In this first of three articles on "the micropolitics of university restructuring", the authors examine the political processes which shaped the restructuring of a single university (the University of Durban Westville) in the period 1998± 2000. Under external pressures (eg, declining student enrolments and increasing institutional accountability) and internal forces (eg, high repetition and dropout rates and high student default rates with respect to tuition), the University was forced to engage in a comprehensive process of strategic planning in order to improve efficiency, promote equity, and enhance effectiveness in its core business. This article develops an analytic narrative of the restructuring process in order to show how the unfolding of the planning process led to the kinds of outcomes which cannot be understood outside of the recognition of the interplay of conflict, compromise and consensus-building in changing universities. The first article also identifies the various roles of key stakeholders, thereby facilitating a deeper understanding of the case studies (the second article) and the theoretical interpretation (the third article) that follow in successive publications on this theme. Changing a university is like trying to move a cemetery; you get no help from the inhabitants (Anon). The only thing holding together a university is the central heating system. The university can be thought of as a series of individual faculty entrepreneurs held together by a common grievance over parking.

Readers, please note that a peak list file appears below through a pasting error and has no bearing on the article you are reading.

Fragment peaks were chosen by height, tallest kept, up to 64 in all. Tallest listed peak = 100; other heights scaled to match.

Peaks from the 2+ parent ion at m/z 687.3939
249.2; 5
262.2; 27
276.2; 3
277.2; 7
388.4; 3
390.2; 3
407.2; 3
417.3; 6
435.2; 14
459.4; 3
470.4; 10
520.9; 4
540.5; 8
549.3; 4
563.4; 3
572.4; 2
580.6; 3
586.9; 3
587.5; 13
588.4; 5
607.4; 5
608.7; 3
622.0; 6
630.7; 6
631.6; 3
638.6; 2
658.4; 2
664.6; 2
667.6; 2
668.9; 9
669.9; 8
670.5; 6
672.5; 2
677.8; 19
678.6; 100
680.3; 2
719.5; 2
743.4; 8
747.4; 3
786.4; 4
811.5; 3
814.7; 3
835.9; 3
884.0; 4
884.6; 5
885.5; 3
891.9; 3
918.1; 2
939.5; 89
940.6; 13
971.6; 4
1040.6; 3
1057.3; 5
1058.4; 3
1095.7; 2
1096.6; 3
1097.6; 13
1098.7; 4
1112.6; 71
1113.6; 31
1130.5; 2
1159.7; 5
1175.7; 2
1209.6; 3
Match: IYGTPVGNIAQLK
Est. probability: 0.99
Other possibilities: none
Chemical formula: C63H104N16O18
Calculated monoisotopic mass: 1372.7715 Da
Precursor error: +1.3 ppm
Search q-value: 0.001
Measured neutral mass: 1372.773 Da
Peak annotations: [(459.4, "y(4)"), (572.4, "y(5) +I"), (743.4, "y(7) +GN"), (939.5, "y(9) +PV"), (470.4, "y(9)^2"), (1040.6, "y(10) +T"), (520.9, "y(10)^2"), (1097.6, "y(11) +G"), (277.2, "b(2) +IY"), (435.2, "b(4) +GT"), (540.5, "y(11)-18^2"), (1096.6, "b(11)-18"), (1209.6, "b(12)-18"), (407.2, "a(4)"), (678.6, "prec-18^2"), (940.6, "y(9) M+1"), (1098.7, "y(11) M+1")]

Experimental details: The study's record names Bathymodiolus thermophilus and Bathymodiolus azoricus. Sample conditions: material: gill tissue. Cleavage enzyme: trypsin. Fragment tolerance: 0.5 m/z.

Author N. Hyde-Clarke HumphriesSource: South African Journal of Higher Education 14, pp 27 –31 (2000)More Less